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Charles Krug Sauvignon Blanc 2004

Sauvignon Blanc from Napa Valley, California
  • W&S92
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Winemaker Notes

"Scents of lemongrass, litchi and lime create layers of exotic spice and fruit in the rich sauvignon. The fruit is brisk and fresh, balancing its warm, round texture. This should develope over the coming year, to serve with Vietnameses green curry chicken or fish."
-Wines & Spirits

This Sauvignon Blanc is a bright and lively aromatic blend of gooseberry and lime that is balanced with the subtlety of Asian pear. With a crisp, clean taste, this Sauvignon Blanc is well structured with hints of grapefruit and the tart zing of citrus, which are rounded out by mineral compliments that give this wine classic varietal character.

Food Pairings: Handcrafted to pair with a variety of foods, this wine can be enjoyed with Asian cuisine, seafood or a tangy goat cheese and fresh fruit.

Critical Acclaim

W&S 92
Wine & Spirits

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Charles Krug

Charles Krug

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Charles Krug, , California
Charles Krug
The Charles Krug Winery was established in 1861 as the first winery in the Napa Valley by Prussian-born visionary and revolutionary Charles Krug. Today the winery focuses on handcrafted Cabernet Sauvignon and Bordeaux varieties grown within with Napa Valley appellations and sub-appellations. The winery remains under the stewardship of the Peter Mondavi Sr Family, who purchased the historic winery in 1943. Peter Mondavi Sr remains at the helm of the winery, with day-to-day operations handled by his two sons Marc and Peter Jr.

Argentina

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Formerly associated with inexpensive bulk wine but dramatically shifting focus from quantity to quality...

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Formerly associated with inexpensive bulk wine but dramatically shifting focus from quantity to quality, Argentina is the most important wine-producing country in South America. Certainly excellent values abound here still, but increases in vineyard investment, improved winery technology, and a commitment to innovation since the late 20th century have contributed to the country’s burgeoning image as a producer of great wines at all price points. The climate here is diverse but generally continental and agreeable, with hot, dry summers and cold snowy winters—a positive, as snow melt from the Andes Mountains can be used to irrigate vineyards. Grapes very rarely have any difficulty achieving full ripeness.

Mendoza, a large and famous region responsible for more than 70% of Argentina’s wine production, is further divided into several sub-regions, including Luján de Cuyo and the Uco Valley. Red wines dominate here, especially Malbec, the country’s star variety, while Chardonnay is the most successful white. The province of San Juan is best known for blends of Bonarda and Syrah. Torrontés is a specialty of the La Rioja and Salta regions, the latter of which is also responsible for excellent Malbecs grown at very high elevation.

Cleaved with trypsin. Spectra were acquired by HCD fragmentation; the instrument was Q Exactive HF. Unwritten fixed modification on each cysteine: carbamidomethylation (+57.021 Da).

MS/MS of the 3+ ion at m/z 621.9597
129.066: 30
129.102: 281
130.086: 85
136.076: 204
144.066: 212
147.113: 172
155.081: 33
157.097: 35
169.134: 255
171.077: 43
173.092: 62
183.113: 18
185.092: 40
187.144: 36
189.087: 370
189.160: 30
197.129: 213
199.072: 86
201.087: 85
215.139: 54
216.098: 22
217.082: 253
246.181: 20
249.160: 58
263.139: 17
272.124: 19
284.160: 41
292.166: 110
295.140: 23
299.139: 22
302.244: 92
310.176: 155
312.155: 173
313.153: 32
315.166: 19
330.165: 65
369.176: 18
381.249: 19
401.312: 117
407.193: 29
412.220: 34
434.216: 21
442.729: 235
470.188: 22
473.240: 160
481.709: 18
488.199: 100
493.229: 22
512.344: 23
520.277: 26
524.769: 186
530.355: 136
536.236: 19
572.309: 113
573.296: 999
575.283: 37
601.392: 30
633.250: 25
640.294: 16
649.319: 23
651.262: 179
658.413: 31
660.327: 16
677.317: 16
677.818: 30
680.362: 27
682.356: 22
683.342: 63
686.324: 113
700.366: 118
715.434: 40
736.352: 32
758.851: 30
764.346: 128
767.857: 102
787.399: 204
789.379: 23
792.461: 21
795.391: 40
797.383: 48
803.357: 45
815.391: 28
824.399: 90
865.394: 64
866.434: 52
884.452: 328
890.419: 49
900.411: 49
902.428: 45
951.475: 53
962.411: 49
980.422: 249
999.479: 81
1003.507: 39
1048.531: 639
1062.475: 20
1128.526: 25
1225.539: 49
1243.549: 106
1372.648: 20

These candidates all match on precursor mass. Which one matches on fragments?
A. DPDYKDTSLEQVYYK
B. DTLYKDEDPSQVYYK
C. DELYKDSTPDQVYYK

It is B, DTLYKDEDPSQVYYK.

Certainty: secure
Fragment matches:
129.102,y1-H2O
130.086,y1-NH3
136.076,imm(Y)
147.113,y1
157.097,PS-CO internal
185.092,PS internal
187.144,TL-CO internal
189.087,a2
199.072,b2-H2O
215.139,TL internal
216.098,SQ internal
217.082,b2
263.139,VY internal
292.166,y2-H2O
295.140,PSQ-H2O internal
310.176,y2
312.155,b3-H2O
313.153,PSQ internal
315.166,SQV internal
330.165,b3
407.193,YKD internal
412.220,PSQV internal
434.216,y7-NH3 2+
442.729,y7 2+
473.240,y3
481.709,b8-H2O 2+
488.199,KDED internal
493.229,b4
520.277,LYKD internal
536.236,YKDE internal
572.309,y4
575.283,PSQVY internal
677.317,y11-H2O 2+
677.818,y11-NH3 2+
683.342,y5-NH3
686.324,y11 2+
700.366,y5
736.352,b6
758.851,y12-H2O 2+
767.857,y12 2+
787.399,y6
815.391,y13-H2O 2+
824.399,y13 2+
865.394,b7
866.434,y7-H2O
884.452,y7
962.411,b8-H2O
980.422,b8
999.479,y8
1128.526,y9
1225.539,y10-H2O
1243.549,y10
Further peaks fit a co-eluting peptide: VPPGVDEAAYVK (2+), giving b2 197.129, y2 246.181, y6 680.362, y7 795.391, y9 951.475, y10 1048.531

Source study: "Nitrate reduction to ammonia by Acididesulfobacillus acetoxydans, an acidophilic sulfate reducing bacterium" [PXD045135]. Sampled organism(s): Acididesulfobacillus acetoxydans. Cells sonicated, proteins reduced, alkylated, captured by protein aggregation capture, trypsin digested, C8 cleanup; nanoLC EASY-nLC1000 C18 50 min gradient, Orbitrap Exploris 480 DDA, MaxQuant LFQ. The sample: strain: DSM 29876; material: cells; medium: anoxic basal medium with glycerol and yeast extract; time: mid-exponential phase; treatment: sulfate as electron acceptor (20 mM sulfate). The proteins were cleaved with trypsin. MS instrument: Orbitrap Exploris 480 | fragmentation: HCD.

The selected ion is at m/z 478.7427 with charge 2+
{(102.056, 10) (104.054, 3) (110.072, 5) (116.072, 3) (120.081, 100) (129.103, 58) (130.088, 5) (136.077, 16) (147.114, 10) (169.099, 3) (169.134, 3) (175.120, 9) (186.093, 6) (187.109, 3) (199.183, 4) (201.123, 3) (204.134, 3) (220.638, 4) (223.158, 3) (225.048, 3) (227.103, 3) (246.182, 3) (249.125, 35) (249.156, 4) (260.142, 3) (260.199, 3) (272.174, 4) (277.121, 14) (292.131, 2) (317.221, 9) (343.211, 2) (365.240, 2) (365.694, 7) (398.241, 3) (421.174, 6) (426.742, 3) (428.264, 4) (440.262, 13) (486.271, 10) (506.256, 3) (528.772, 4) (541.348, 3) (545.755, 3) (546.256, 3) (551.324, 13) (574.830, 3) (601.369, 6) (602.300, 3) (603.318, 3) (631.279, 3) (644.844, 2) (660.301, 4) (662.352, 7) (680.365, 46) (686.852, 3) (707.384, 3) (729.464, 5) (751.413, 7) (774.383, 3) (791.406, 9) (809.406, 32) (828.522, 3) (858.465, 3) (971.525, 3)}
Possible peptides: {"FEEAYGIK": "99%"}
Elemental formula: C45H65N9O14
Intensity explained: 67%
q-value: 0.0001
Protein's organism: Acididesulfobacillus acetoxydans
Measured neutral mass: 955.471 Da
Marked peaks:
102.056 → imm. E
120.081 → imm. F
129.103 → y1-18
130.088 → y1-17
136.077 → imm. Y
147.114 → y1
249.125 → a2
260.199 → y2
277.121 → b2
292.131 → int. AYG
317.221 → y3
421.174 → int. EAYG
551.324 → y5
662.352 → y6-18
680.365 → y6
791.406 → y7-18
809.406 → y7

Known for its big, bold flavors and supple texture...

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Known for its big, bold flavors and supple texture, Malbec is most famous for its runaway success in Argentina. However, the variety actually originates in Bordeaux, where it historically contributed color and tannin to blends but was susceptible to viticultural problems. After being nearly wiped out by a devastating frost in 1956, it was never significantly replanted, although it did flourish under the name Côt in nearby Cahors. Malbec was brought to Argentina in 1868 by a French agronomist who saw great potential for the variety in Mendoza’s hot, high-altitude landscape, but did not gain its current reputation as the national grape of Argentina until a surge in popularity in the late 20th century thanks to its easy-going drinkability.

In the Glass

Malbec typically expresses deep flavors of freshly turned earth, black fruits from berries to plums, and licorice, appropriately backed by dense, chewy tannins. In warmer, New World regions, such as Mendoza, it can be quite intense and often needs time to mellow before becoming drinkable. In the Old World, its rusticity shines, with aged examples showing dusty notes of leather and tobacco. The best examples in all regions often possess a beguiling bouquet of violets.

Perfect Parings

Malbec’s rustic character begs for flavorful dishes, like spicy grilled sausages or the classic cassoulet of France’s Southwest. South American iterations are best enjoyed as they would be in Argentina: with a thick, juicy steak.

Sommelier Secret

If you’re trying to please a crowd, Malbec is generally a safe bet. With its combination of bold flavors and soft tannins, it will appeal to basically anyone who enjoys red wine. Malbec also wins bonus points for affordability, as even the most inexpensive examples are often quite good.

CLW107245_2004 Item# 83230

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